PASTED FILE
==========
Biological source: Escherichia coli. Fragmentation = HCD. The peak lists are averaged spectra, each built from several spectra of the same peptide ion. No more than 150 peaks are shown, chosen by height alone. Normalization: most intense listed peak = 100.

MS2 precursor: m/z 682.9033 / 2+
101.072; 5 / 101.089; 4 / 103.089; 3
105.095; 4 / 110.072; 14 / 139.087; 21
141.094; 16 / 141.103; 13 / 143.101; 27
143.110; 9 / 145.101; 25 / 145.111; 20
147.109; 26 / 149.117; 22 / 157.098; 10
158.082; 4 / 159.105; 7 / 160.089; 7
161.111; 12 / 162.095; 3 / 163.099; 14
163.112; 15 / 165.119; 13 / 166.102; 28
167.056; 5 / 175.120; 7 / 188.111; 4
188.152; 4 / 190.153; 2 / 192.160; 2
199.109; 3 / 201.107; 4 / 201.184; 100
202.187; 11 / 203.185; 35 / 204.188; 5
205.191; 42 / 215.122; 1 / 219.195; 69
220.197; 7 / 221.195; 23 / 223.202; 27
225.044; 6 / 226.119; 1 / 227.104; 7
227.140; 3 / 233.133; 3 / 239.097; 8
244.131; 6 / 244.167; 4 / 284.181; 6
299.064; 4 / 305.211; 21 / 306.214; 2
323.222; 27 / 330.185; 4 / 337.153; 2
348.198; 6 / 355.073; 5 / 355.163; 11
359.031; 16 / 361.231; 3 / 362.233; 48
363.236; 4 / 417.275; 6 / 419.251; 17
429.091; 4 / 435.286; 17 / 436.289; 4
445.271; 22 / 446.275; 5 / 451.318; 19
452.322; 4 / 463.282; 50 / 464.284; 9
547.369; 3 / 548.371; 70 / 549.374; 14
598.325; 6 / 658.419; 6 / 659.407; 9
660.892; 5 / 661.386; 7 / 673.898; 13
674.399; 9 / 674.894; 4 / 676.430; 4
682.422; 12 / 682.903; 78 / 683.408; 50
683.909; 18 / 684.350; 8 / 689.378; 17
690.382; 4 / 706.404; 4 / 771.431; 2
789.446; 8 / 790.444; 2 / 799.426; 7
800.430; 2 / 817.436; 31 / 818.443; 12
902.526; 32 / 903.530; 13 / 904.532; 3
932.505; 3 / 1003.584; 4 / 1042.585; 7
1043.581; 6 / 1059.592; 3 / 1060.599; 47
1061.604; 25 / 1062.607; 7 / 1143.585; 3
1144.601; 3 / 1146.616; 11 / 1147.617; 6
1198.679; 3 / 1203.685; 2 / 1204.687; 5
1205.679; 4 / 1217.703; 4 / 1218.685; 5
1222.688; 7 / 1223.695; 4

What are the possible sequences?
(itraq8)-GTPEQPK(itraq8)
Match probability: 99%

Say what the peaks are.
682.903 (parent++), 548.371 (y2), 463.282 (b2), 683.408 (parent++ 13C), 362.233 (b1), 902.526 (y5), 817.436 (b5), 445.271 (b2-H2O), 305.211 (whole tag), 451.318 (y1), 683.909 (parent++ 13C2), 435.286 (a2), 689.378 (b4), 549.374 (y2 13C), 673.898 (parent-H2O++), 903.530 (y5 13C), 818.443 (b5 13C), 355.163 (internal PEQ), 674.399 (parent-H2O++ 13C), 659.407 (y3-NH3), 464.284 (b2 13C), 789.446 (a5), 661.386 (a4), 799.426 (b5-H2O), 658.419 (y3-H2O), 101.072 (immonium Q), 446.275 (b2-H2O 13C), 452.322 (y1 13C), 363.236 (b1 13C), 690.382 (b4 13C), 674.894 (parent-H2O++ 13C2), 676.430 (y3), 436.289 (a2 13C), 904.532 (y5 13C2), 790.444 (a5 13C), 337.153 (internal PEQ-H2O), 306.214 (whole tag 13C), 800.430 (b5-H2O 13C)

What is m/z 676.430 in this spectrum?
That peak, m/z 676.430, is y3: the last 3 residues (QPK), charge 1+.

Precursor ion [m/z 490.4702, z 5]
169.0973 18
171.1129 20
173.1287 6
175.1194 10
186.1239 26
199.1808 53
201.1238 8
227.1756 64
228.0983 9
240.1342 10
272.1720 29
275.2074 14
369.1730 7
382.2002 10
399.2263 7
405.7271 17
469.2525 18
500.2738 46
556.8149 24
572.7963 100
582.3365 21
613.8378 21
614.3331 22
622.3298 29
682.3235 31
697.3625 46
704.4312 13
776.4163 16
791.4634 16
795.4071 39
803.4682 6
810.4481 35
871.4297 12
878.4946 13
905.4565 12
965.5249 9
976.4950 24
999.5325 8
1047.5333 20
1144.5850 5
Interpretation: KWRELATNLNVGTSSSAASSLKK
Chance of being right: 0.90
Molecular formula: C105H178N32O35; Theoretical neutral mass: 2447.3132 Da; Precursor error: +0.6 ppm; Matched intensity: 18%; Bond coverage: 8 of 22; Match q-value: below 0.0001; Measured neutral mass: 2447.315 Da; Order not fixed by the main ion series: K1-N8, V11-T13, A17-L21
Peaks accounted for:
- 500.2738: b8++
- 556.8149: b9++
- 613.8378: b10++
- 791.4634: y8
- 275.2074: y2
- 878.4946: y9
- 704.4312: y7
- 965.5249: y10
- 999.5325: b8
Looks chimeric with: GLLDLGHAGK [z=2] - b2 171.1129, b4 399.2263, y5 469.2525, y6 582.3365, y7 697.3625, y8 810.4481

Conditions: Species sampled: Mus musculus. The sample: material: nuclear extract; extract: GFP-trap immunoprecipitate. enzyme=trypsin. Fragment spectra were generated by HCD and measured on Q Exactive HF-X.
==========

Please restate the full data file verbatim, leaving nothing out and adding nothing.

Biological source: Escherichia coli. Fragmentation = HCD. The peak lists are averaged spectra, each built from several spectra of the same peptide ion. No more than 150 peaks are shown, chosen by height alone. Normalization: most intense listed peak = 100.

MS2 precursor: m/z 682.9033 / 2+
101.072; 5 / 101.089; 4 / 103.089; 3
105.095; 4 / 110.072; 14 / 139.087; 21
141.094; 16 / 141.103; 13 / 143.101; 27
143.110; 9 / 145.101; 25 / 145.111; 20
147.109; 26 / 149.117; 22 / 157.098; 10
158.082; 4 / 159.105; 7 / 160.089; 7
161.111; 12 / 162.095; 3 / 163.099; 14
163.112; 15 / 165.119; 13 / 166.102; 28
167.056; 5 / 175.120; 7 / 188.111; 4
188.152; 4 / 190.153; 2 / 192.160; 2
199.109; 3 / 201.107; 4 / 201.184; 100
202.187; 11 / 203.185; 35 / 204.188; 5
205.191; 42 / 215.122; 1 / 219.195; 69
220.197; 7 / 221.195; 23 / 223.202; 27
225.044; 6 / 226.119; 1 / 227.104; 7
227.140; 3 / 233.133; 3 / 239.097; 8
244.131; 6 / 244.167; 4 / 284.181; 6
299.064; 4 / 305.211; 21 / 306.214; 2
323.222; 27 / 330.185; 4 / 337.153; 2
348.198; 6 / 355.073; 5 / 355.163; 11
359.031; 16 / 361.231; 3 / 362.233; 48
363.236; 4 / 417.275; 6 / 419.251; 17
429.091; 4 / 435.286; 17 / 436.289; 4
445.271; 22 / 446.275; 5 / 451.318; 19
452.322; 4 / 463.282; 50 / 464.284; 9
547.369; 3 / 548.371; 70 / 549.374; 14
598.325; 6 / 658.419; 6 / 659.407; 9
660.892; 5 / 661.386; 7 / 673.898; 13
674.399; 9 / 674.894; 4 / 676.430; 4
682.422; 12 / 682.903; 78 / 683.408; 50
683.909; 18 / 684.350; 8 / 689.378; 17
690.382; 4 / 706.404; 4 / 771.431; 2
789.446; 8 / 790.444; 2 / 799.426; 7
800.430; 2 / 817.436; 31 / 818.443; 12
902.526; 32 / 903.530; 13 / 904.532; 3
932.505; 3 / 1003.584; 4 / 1042.585; 7
1043.581; 6 / 1059.592; 3 / 1060.599; 47
1061.604; 25 / 1062.607; 7 / 1143.585; 3
1144.601; 3 / 1146.616; 11 / 1147.617; 6
1198.679; 3 / 1203.685; 2 / 1204.687; 5
1205.679; 4 / 1217.703; 4 / 1218.685; 5
1222.688; 7 / 1223.695; 4

What are the possible sequences?
(itraq8)-GTPEQPK(itraq8)
Match probability: 99%

Say what the peaks are.
682.903 (parent++), 548.371 (y2), 463.282 (b2), 683.408 (parent++ 13C), 362.233 (b1), 902.526 (y5), 817.436 (b5), 445.271 (b2-H2O), 305.211 (whole tag), 451.318 (y1), 683.909 (parent++ 13C2), 435.286 (a2), 689.378 (b4), 549.374 (y2 13C), 673.898 (parent-H2O++), 903.530 (y5 13C), 818.443 (b5 13C), 355.163 (internal PEQ), 674.399 (parent-H2O++ 13C), 659.407 (y3-NH3), 464.284 (b2 13C), 789.446 (a5), 661.386 (a4), 799.426 (b5-H2O), 658.419 (y3-H2O), 101.072 (immonium Q), 446.275 (b2-H2O 13C), 452.322 (y1 13C), 363.236 (b1 13C), 690.382 (b4 13C), 674.894 (parent-H2O++ 13C2), 676.430 (y3), 436.289 (a2 13C), 904.532 (y5 13C2), 790.444 (a5 13C), 337.153 (internal PEQ-H2O), 306.214 (whole tag 13C), 800.430 (b5-H2O 13C)

What is m/z 676.430 in this spectrum?
That peak, m/z 676.430, is y3: the last 3 residues (QPK), charge 1+.

Precursor ion [m/z 490.4702, z 5]
169.0973 18
171.1129 20
173.1287 6
175.1194 10
186.1239 26
199.1808 53
201.1238 8
227.1756 64
228.0983 9
240.1342 10
272.1720 29
275.2074 14
369.1730 7
382.2002 10
399.2263 7
405.7271 17
469.2525 18
500.2738 46
556.8149 24
572.7963 100
582.3365 21
613.8378 21
614.3331 22
622.3298 29
682.3235 31
697.3625 46
704.4312 13
776.4163 16
791.4634 16
795.4071 39
803.4682 6
810.4481 35
871.4297 12
878.4946 13
905.4565 12
965.5249 9
976.4950 24
999.5325 8
1047.5333 20
1144.5850 5
Interpretation: KWRELATNLNVGTSSSAASSLKK
Chance of being right: 0.90
Molecular formula: C105H178N32O35; Theoretical neutral mass: 2447.3132 Da; Precursor error: +0.6 ppm; Matched intensity: 18%; Bond coverage: 8 of 22; Match q-value: below 0.0001; Measured neutral mass: 2447.315 Da; Order not fixed by the main ion series: K1-N8, V11-T13, A17-L21
Peaks accounted for:
- 500.2738: b8++
- 556.8149: b9++
- 613.8378: b10++
- 791.4634: y8
- 275.2074: y2
- 878.4946: y9
- 704.4312: y7
- 965.5249: y10
- 999.5325: b8
Looks chimeric with: GLLDLGHAGK [z=2] - b2 171.1129, b4 399.2263, y5 469.2525, y6 582.3365, y7 697.3625, y8 810.4481

Conditions: Species sampled: Mus musculus. The sample: material: nuclear extract; extract: GFP-trap immunoprecipitate. enzyme=trypsin. Fragment spectra were generated by HCD and measured on Q Exactive HF-X.